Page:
in reply to Re: How to maximise the content of my data CD
in thread How to maximise the content of my data CD

Won't always work, though I can't prove how far off it'll be. Mainly, it should work pretty well when you have lots of extra space, but an approximate solution won't be "close enough" if you end up too close to exactly filling all the discs. Consider files of size 350, 349, 233, 232, and 231. You can fit them on 2 700 Mb discs (350+349, 233+232+231), but your algorithm will use 3 dics. (If you tried to use only 2, you'd end up with 350+233, 349+232, and the 231 wouldn't fit on either).

What I can't prove without a lot more thought is whether you're ever going to be off by more than a single disc, and what can't be proven at all is whether that's close enough for real world purposes. (Since what's "acceptable" in the real world has to do with how long you're willing to wait for an answer vs. how much you care about that extra disc, and other factors.) But just know that the greedy approach won't only be suboptimal in theory, but it will also, sometimes, bleed over into an actual difference.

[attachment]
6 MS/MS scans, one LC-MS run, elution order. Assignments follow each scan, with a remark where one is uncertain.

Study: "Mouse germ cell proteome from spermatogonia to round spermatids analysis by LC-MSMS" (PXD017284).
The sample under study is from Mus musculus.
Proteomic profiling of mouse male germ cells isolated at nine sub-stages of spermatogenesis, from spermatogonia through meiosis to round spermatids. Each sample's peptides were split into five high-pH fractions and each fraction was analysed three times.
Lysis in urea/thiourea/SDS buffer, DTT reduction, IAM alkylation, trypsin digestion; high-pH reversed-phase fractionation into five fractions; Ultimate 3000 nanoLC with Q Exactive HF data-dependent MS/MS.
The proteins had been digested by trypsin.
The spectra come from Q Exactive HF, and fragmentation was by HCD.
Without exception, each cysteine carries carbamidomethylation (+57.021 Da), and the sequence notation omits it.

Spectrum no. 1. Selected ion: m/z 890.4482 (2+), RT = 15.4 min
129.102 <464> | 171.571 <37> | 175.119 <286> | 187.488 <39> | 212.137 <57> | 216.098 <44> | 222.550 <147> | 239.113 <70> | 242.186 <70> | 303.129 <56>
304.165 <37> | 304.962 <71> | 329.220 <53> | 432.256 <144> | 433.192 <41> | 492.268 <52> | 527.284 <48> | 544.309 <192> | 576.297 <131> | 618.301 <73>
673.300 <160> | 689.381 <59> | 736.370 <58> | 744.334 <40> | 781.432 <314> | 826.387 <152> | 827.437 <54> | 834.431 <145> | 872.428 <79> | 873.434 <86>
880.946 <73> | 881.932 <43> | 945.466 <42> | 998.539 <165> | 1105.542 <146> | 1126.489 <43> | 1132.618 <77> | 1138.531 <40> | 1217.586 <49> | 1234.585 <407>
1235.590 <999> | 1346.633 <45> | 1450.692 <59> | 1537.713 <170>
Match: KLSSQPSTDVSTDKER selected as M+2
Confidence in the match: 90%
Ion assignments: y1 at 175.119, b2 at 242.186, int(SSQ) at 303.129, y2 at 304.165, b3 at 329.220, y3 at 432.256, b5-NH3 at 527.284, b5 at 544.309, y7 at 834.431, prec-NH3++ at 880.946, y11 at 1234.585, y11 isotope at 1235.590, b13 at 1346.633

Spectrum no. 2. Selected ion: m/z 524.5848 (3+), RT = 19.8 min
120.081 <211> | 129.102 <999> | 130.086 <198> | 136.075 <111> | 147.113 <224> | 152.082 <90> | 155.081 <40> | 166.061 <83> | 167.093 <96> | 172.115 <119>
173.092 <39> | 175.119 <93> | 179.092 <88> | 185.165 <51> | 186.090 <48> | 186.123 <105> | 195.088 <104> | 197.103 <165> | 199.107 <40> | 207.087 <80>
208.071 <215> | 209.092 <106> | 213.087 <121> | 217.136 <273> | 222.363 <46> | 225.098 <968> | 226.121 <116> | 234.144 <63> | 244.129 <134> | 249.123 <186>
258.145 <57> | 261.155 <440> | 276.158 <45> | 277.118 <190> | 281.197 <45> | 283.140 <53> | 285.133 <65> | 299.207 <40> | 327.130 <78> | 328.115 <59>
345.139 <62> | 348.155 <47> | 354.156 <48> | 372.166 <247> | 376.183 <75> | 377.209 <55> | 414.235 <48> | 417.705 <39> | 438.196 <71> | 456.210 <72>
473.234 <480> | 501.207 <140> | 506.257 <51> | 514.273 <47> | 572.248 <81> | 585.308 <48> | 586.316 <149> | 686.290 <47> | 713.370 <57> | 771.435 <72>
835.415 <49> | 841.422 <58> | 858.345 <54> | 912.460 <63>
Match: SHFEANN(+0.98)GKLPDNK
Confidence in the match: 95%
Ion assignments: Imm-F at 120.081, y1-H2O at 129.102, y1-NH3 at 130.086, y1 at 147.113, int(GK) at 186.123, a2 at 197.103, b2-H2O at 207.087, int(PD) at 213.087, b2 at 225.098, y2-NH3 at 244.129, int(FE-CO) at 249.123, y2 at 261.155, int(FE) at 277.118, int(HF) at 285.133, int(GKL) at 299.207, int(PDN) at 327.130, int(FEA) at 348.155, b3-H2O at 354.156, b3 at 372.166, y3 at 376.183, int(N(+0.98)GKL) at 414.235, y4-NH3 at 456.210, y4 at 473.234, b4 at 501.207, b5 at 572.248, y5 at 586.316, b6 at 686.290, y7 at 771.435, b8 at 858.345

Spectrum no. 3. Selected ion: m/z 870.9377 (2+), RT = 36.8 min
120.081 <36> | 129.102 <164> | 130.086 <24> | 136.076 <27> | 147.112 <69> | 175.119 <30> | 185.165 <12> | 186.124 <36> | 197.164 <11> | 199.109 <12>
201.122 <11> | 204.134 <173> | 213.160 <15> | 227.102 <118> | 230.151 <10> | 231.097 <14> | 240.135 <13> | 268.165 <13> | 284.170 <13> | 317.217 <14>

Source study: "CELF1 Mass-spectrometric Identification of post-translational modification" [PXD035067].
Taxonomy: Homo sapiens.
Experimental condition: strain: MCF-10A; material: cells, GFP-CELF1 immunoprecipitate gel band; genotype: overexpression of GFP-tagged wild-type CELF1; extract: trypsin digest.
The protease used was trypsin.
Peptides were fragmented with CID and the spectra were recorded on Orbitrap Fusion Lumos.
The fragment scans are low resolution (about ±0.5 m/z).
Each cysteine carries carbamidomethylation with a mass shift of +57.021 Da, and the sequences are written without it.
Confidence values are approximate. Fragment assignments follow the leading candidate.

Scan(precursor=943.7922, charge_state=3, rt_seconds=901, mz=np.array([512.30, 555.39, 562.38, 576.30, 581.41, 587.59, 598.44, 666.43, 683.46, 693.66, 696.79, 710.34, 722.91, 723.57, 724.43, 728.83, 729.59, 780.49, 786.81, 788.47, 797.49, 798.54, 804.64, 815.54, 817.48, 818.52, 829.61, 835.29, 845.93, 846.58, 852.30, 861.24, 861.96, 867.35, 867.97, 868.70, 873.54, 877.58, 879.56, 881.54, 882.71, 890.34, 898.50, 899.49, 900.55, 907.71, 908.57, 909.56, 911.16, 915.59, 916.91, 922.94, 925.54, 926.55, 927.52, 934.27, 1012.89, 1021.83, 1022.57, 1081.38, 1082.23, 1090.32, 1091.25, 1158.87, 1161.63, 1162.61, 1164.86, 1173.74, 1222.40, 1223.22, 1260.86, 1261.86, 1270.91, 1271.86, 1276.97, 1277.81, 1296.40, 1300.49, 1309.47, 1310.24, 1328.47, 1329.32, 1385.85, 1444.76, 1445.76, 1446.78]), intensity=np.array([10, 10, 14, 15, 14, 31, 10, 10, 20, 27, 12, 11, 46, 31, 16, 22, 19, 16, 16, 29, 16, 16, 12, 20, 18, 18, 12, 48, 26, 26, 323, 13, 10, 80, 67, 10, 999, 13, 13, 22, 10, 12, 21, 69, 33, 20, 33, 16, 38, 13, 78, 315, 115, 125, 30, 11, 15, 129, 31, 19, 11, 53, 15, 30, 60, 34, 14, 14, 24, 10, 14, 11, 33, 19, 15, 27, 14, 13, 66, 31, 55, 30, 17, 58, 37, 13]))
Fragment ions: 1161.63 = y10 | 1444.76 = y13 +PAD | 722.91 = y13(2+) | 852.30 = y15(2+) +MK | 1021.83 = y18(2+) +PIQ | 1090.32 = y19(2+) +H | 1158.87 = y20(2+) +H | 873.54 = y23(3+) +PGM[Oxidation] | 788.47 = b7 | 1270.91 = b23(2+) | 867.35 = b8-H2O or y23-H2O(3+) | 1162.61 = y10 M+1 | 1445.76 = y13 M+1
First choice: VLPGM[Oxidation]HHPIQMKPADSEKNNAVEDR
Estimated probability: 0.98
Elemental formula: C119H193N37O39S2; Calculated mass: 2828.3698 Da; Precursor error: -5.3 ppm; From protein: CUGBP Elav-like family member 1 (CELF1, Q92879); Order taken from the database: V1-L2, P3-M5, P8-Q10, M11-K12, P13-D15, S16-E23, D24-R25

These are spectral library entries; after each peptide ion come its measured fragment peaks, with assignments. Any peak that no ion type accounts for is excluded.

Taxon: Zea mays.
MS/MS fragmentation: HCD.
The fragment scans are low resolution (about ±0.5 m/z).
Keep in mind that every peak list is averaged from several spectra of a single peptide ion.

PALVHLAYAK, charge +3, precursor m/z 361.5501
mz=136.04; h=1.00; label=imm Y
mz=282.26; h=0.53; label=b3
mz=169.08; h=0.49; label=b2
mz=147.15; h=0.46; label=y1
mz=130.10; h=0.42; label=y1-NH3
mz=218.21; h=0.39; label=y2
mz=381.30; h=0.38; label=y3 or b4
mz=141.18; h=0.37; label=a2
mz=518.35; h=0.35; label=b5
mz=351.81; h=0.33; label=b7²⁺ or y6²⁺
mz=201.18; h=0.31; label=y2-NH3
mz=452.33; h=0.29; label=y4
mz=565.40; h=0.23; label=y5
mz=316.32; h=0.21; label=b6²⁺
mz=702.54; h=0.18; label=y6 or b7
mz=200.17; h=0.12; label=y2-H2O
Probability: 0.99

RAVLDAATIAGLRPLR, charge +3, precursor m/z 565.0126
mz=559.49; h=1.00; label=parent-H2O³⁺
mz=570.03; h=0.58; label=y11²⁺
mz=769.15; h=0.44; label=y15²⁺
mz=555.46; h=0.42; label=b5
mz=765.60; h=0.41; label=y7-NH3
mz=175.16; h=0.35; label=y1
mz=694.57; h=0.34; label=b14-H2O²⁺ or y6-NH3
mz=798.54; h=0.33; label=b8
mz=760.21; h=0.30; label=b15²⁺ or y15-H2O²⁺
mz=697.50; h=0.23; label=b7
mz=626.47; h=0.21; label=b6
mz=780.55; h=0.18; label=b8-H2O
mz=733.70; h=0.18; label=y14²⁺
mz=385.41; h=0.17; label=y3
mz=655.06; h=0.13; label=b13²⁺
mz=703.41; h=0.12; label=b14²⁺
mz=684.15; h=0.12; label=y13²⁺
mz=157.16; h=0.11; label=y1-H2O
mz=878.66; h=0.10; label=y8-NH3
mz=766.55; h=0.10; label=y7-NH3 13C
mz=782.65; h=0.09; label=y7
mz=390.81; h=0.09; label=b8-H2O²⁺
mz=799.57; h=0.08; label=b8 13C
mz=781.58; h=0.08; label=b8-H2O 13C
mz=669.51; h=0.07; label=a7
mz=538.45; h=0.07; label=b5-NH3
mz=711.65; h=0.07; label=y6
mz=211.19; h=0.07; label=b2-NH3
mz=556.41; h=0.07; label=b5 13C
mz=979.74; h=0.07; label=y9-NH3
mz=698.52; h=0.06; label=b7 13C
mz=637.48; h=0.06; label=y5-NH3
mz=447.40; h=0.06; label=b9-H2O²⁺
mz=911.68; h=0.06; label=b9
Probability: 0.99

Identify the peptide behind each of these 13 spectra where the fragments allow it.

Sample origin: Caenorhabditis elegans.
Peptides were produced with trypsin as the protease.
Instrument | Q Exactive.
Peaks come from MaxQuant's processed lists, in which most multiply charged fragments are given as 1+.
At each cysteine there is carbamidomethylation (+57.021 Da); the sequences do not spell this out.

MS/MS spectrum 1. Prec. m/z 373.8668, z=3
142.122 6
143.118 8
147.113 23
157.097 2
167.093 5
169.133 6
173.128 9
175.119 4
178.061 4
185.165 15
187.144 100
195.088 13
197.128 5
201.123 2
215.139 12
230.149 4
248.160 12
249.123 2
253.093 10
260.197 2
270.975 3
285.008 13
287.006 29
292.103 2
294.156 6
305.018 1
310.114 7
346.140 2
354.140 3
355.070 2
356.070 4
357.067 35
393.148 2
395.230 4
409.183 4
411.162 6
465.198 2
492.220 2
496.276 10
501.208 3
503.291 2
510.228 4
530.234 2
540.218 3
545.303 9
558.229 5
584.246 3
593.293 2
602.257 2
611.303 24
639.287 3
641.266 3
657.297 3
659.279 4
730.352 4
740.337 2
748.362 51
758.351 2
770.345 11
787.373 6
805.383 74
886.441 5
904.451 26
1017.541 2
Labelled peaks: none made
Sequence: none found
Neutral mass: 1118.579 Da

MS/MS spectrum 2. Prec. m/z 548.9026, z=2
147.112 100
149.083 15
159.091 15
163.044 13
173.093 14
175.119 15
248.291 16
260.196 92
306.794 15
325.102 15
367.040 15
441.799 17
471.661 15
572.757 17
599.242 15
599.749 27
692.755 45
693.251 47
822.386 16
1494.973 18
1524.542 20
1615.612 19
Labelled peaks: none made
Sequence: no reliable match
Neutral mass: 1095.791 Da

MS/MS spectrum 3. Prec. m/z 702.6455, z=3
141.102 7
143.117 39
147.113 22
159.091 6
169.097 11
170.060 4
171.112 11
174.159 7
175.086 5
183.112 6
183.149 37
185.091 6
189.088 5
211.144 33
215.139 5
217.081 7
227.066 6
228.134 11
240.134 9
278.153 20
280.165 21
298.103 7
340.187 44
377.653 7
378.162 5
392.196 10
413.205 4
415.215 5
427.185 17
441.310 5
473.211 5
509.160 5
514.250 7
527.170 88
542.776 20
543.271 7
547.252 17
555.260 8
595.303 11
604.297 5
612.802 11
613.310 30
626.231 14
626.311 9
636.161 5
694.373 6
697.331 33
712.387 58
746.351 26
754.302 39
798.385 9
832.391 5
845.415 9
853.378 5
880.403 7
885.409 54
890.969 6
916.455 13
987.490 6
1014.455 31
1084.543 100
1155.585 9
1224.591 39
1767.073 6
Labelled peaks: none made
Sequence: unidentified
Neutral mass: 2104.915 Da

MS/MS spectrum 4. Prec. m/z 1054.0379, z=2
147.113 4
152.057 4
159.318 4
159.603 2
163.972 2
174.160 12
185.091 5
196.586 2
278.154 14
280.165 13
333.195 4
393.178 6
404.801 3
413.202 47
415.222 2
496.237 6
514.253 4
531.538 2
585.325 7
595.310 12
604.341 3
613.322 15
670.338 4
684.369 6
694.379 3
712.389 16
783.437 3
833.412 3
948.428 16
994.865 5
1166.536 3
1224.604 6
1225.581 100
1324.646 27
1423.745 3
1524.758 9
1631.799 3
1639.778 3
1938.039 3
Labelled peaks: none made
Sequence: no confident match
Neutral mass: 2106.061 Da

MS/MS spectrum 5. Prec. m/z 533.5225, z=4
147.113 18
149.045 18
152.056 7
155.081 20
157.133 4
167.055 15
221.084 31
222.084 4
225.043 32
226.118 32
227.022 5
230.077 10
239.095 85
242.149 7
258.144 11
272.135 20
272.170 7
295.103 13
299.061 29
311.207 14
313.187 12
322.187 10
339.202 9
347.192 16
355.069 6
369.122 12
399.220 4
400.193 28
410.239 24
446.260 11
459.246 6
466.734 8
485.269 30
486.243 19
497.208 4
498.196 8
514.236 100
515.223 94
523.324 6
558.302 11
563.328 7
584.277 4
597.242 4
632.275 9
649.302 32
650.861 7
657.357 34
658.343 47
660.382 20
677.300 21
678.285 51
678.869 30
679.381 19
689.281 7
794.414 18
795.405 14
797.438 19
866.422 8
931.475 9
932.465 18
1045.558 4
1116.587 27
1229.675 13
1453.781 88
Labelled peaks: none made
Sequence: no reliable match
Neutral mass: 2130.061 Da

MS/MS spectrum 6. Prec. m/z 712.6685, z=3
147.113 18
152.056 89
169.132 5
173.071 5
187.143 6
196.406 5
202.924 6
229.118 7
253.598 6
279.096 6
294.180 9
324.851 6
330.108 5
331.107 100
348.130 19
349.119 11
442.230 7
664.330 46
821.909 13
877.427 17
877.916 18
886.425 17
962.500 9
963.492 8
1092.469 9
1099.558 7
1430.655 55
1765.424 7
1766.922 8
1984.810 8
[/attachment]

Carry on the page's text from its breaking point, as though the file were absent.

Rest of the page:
• Comment on Re^2: How to maximise the content of my data CD

Replies are listed 'Best First'.
Re^3: How to maximise the content of my data CD
by Limbic~Region (Chancellor) on Feb 25, 2005 at 14:40 UTC
    Eimi Metamorphoumai,
    Won't always work,...

    What I didn't say explicitly, but was implied by my bullet points was that 1 disc is being added to account for perfect (or even near perfect fits). The knapsack problem is hard but we aren't trying to break encryption we are trying to save a few pennies on CDs. I don't think (though I could be wrong) that it will ever waste more than 1 disk. Too make matters more difficult, we aren't talking about a handful of files but more likely hundreds if not thousands. Let's say that the total size is an exact multiple of 1 CD. That means every single CD needs to be an exact match (which may not even be possible). Proving it can or can not might take a while (extreme sarcasm). Why not just go with a "good enough" solution?

    Update 2008-11-26: It turns out that this heuristic approach can be is much as 11/9 OPT + 1 bin (according to bin packing). While my experience has been that 1 extra is all you will ever need, it is possible to need more.

    Cheers - L~R